Beneteau Oceanis 400 provides adventure therapy for Kemah boater
Brantly Minor grew up near Port Arthur, enjoyed water skiing and bought his first boat — a 1954, 16-foot Chris-Craft — by the time he was in his early 20s. Life was good. Then he went sailing and life got even better, he said. He was just past his 50th birthday, the year was 2005, and he was hooked.
Minor started out with a S2 7.3 sailboat, but two years later, bought a Beneteau Oceanis 400, renamed her Other Woman, and she’s been an important part of his life ever since.
Moored at Waterford Harbor in Kemah, Other Woman usually is out on the water competing in various sailboat races.
As a member of the Galveston Bay Cruising Association, Minor, a Kemah resident, is a serious racer. He participates in local races, including the popular Harvest Moon Regatta hosted by Lakewood Yacht Club each year in October. The offshore race begins in Galveston and ends in Port Aransas.
Other Woman features a teak and mahogany interior, three staterooms, two heads and a galley that can seat eight to nine people around the table.
“It’s basically a three-bedroom, two-bath condo and roomy enough for my crew, consisting of six to eight, depending on the race,” Minor said.
During racing season — January through the middle of November — Minor averages about 30 races, sometimes participating in the Galveston Bay Cruising Association Icicle Series in January, he said.
“The winds howl, the water blows up over the hull, and you find yourself ducking down a lot, so it’s a challenge, but fun,” he said. “In the summer months, we have the Rum Race Series, consisting of eight races with multiple categories.”
During any race, Minor depends on his crew, he said.
“They each have a specific job, and they’re all important,” he said. “Amanda and Rafael Fontela have been with me the longest.
Rafael is our technician and Amanda is exceptionally good on the helm, trimming the jib and she’s a Le Cordon Bleu trained chef, so that’s a plus. Jeff Corbin and Steve Cates do main sail trimmings, my good friend George Cushing and his wife, Lisa, often come along, as well as Bonnie Ducharme, Reagan Jones and Jason Kitchens.”
Safety and preparedness are always at the top of the list when offshore, Minor said.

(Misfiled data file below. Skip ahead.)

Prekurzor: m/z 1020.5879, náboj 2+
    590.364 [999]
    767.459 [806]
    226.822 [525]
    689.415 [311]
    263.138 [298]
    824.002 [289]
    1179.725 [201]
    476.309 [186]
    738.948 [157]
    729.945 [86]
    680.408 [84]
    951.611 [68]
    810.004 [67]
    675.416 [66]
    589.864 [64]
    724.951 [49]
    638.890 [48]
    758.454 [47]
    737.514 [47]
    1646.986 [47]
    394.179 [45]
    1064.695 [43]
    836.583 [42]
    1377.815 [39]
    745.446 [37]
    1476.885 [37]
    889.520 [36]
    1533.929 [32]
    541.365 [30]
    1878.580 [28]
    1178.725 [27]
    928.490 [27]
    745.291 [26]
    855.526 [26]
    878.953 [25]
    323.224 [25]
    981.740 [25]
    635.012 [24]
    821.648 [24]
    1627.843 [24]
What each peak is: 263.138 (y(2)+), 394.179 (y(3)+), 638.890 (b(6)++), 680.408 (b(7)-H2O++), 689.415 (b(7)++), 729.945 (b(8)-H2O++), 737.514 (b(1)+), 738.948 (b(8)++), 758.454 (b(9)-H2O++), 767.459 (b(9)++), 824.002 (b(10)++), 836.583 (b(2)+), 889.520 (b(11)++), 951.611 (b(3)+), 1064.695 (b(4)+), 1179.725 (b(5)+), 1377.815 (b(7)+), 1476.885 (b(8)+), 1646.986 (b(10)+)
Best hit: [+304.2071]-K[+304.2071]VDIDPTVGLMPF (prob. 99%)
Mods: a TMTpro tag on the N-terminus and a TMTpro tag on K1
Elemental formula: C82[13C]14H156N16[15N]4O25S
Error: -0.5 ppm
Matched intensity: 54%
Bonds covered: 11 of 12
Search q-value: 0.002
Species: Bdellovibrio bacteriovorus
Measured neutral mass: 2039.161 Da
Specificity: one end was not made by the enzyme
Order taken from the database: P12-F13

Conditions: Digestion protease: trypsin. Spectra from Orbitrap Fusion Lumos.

“We all wear personal flotation devices and most of us wear those that inflate automatically if you fall in the water,” Minor said. “They’re unobtrusive and I never take mine off. We also spend a lot of time looking at clouds and how they’re building. We check the weather in advance, starting 10 days out and twice a week before we leave and plan our strategy on the race course. Fog is always tricky, plus the rules of the road are different on open water since we don’t have signal lights or brakes.”
Minor has had a few close calls, one when another boat collided with his, causing a 13-foot gash, he said. But racing has many upsides, like winning, he said.
“I don’t always win, but it’s nice when we do,” he said. “Racing or sailing for leisure has its perks, like sailing parallel to the ship channel when dolphins play in the bow wake and do acrobatics. Going out to Trinity Bay, which is secluded and desolate, anchoring overnight, having mimosas for breakfast, and sailing back that morning, is always a treat.”
Sailing in Galveston Bay has its advantages, and although Other Woman has never left the Gulf of Mexico, Minor hasn’t ruled that out.
“I always thought it’d be fun to take my boat to the Caribbean, including the Bahamas, and sail for a couple of weeks,” he said. “I’d moor in an area that is fairly secluded but near an airport where I could fly home when needed, then fly back and sail someplace else until I’d had my fill.”
For Minor, a busy commercial Realtor with an office in Houston, sailing and racing have become adventure therapy.
“I enjoy my work life, but I also enjoy my sailing life, when you can’t think about anything else,” he said. “I like all the aspects of sailing — racing or sailing for leisure. You have to be prepared for what might come your way — it’s you against nature.”